Dec 11, 2017 08:20 PM

Local Governments Found Fiddling Fiscal Data, Hiding Debt

The most recent quarterly report of China’s National Audit Office found that five provincial governments took on more than 6.4 billion yuan in illicit debt, and four provincial governments inflated their fiscal revenue by over 1.5 billion yuan. Photo: Visual China
The most recent quarterly report of China’s National Audit Office found that five provincial governments took on more than 6.4 billion yuan in illicit debt, and four provincial governments inflated their fiscal revenue by over 1.5 billion yuan. Photo: Visual China

Some of China’s local governments inflated their fiscal revenues and raised billions of yuan through illicit borrowing in spite of a crackdown on data fabrication and a ban on some types of fundraising, the National Audit Office (NAO) said in a report.

Other authorities were found to have misused money earmarked for poverty alleviation, one of President Xi Jinping’s top priorities, the NAO said. It also found some local governments had failed to carry out environmental assessments for new industrial projects, and singled out the Ningxia Hui autonomous region and Jilin provinces for providing electricity subsidies to companies in violation of government policy.

The NAO issues a report every quarter to track the implementation and enforcement of major government policies. The report for the July-September period, published on Friday, focused on local government finances, poverty reduction and environmental protection. Auditors conducted random reviews of nearly 2,000 projects involving a total expenditure of more than 442 billion yuan ($66.8 billion).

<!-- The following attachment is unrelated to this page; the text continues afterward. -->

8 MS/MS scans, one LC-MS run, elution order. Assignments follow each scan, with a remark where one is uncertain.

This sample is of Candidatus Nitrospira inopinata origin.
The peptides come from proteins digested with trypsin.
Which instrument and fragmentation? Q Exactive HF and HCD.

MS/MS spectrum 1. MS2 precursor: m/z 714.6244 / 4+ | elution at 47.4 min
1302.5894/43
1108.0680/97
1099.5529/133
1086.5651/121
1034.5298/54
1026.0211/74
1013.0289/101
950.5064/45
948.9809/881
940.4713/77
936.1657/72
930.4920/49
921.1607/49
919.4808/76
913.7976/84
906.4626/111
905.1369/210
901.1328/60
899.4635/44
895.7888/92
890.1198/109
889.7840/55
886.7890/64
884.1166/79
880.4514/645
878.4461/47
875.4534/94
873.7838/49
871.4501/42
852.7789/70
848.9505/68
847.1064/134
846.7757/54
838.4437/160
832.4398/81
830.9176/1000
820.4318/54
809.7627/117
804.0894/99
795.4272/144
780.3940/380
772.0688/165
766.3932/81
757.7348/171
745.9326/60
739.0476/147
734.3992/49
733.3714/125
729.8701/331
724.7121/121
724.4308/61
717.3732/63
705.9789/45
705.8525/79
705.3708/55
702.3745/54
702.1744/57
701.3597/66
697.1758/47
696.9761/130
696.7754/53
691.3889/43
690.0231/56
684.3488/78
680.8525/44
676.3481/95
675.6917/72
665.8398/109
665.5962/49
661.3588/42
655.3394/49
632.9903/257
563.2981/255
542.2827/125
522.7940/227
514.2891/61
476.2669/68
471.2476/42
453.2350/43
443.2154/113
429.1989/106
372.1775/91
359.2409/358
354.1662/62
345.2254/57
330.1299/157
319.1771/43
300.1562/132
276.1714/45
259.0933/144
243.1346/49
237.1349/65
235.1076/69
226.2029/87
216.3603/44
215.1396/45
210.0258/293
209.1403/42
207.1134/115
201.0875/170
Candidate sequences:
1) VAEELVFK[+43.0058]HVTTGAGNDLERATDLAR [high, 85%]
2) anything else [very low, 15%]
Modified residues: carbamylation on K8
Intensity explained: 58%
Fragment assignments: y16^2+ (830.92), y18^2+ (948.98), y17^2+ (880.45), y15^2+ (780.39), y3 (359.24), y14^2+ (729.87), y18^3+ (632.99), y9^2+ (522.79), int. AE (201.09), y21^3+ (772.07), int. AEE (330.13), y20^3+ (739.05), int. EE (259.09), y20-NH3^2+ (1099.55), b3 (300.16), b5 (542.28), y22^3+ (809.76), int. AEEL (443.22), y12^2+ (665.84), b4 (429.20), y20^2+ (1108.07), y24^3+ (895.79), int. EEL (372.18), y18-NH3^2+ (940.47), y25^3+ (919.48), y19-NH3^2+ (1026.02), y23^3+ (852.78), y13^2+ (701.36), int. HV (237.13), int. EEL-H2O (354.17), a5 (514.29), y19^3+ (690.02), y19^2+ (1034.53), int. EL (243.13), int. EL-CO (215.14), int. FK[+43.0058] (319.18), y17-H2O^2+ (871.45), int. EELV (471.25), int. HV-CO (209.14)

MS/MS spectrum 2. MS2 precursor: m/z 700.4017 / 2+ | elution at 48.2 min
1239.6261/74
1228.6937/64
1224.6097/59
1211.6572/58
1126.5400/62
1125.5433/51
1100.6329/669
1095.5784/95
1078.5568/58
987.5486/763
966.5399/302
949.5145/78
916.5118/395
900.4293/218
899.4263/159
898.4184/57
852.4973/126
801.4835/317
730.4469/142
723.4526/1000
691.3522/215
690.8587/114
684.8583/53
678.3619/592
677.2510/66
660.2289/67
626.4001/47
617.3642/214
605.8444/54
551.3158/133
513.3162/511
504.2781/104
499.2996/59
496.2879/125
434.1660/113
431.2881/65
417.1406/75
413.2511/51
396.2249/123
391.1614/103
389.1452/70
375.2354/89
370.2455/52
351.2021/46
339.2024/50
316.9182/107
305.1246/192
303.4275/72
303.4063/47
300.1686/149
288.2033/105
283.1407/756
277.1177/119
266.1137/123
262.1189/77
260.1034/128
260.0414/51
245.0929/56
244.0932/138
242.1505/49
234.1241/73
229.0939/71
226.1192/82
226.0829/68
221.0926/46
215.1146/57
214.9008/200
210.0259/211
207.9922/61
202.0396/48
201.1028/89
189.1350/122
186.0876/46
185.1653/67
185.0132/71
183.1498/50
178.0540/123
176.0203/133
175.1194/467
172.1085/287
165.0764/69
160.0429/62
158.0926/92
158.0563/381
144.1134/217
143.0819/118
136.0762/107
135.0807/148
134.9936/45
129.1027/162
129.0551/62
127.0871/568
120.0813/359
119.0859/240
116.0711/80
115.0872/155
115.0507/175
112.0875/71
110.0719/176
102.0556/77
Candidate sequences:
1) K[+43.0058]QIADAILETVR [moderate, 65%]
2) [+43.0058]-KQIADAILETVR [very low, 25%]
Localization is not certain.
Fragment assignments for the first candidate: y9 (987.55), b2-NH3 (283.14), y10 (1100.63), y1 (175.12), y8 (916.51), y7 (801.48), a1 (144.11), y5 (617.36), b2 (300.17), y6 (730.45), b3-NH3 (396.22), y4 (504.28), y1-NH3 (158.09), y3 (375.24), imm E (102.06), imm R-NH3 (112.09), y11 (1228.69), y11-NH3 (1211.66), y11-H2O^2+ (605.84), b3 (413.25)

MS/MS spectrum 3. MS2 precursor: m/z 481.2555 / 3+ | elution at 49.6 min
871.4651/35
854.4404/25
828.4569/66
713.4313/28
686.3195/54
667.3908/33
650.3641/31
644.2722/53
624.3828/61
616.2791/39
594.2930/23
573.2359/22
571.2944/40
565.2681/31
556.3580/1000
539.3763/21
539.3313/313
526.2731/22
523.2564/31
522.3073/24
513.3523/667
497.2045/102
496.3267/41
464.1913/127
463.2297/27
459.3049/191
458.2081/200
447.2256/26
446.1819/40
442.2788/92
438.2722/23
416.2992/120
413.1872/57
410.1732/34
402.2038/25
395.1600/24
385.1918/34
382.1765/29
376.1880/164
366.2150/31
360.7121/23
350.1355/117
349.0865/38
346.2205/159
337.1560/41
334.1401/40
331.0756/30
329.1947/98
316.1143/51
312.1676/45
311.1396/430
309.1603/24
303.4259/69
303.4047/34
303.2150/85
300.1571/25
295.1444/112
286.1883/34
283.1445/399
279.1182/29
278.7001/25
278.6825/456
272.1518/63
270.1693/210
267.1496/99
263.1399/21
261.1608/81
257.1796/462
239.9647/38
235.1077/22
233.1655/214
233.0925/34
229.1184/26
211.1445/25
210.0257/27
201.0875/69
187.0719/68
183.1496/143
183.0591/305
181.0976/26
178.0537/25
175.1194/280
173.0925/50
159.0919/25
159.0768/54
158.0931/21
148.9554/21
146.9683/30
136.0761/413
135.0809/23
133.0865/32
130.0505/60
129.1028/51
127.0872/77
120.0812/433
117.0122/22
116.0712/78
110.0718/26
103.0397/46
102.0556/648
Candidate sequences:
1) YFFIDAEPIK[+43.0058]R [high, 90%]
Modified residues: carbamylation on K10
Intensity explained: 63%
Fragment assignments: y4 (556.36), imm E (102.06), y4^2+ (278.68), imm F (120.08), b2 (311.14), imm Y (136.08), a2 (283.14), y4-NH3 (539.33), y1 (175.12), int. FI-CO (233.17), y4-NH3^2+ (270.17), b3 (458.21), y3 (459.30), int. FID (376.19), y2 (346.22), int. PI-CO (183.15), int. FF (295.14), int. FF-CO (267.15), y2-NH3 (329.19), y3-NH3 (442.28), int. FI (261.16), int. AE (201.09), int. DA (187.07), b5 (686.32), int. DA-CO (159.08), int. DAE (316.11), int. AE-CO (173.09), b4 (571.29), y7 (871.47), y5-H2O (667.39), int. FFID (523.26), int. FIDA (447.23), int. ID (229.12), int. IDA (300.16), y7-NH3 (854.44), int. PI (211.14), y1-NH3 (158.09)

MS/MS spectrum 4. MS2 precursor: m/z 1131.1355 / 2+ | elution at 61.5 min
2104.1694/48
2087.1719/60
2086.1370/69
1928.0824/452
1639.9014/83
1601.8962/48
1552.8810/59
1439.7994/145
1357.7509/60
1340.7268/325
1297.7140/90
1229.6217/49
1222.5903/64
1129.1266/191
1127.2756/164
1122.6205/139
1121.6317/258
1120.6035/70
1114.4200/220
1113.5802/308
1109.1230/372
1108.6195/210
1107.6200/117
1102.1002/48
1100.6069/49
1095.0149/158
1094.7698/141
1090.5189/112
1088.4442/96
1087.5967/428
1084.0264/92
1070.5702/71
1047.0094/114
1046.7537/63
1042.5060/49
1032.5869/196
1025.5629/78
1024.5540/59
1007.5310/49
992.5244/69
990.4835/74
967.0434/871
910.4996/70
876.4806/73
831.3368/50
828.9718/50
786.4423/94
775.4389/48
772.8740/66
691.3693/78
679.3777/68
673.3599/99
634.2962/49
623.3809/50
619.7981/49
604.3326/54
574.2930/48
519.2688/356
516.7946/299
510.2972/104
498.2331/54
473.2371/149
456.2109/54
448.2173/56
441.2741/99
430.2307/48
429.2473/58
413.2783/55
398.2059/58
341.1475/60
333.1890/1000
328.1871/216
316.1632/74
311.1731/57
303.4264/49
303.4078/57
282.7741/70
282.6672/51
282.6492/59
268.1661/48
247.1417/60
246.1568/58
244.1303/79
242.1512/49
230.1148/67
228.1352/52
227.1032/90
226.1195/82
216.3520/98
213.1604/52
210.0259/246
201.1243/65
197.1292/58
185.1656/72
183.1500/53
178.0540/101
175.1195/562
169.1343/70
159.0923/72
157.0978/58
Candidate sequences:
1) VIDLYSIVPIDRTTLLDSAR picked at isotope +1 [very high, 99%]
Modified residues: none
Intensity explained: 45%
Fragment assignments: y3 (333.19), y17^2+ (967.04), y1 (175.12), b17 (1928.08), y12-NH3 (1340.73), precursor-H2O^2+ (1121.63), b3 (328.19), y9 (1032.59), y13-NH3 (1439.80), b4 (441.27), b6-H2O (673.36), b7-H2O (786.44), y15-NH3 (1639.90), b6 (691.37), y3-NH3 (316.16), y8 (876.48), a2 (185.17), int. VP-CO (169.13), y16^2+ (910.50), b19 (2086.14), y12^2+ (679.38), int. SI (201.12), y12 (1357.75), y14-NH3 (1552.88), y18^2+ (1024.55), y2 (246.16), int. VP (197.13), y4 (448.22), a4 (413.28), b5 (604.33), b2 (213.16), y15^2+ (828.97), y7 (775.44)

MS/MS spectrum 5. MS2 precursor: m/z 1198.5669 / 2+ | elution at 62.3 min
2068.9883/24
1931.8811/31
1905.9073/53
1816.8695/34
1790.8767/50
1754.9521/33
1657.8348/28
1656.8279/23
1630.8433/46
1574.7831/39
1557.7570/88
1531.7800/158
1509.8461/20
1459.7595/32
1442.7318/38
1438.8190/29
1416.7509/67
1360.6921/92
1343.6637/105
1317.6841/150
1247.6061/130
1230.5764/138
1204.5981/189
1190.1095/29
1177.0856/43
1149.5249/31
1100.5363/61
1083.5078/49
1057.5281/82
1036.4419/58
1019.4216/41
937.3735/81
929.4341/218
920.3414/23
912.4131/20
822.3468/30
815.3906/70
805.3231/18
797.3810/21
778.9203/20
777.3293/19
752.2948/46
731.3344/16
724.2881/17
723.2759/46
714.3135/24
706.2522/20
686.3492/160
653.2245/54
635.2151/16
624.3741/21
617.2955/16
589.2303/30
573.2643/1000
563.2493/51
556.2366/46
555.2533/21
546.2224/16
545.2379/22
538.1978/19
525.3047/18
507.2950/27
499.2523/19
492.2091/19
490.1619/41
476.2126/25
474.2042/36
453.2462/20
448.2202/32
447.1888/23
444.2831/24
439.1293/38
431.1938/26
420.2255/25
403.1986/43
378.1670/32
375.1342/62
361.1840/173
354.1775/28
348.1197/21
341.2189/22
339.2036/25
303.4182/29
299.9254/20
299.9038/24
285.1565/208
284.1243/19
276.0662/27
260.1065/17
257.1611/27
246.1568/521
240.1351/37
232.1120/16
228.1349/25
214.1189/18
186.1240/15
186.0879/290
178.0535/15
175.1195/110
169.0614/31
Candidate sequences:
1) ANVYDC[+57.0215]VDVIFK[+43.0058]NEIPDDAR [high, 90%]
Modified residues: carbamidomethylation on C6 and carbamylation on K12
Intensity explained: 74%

Authorities in five cities and counties in the less developed provinces of Jiangxi, Shaanxi, Gansu, Hunan and Hainan illegally promised to repay from their fiscal income more than 6.4 billion yuan in total debt taken on by the local governments themselves or their financing vehicles,

The worst offender was Haikou, the capital of the southern province of Hainan. The city’s finance and land resources departments owed more than 5.3 billion yuan by the end of August to 61 contractors comprising land expropriation costs that they had asked the companies to pay in advance and promised to reimburse with the proceeds from the sale of the land, the NAO said.

In other cases, local government agencies or their financing vehicles borrowed from banks or from investment companies controlled by the government to fund infrastructure construction or land acquisitions. They also guaranteed to repay the debt and interest from fiscal revenues, it said.

Inflated revenue

In addition to debt irregularities, the report found that 10 cities and counties in Chongqing and Yunnan in the southwest, Jilin in the northeastern rustbelt, and Hunan in central China inflated their fiscal revenues by more than 1.5 billion yuan in total. Wangcheng, a district of Changsha, the capital of Hunan province, accounted for most of the overstatement — local officials faked the transfer of ownership of local government buildings, which boosted their income by 1.24 billion yuan.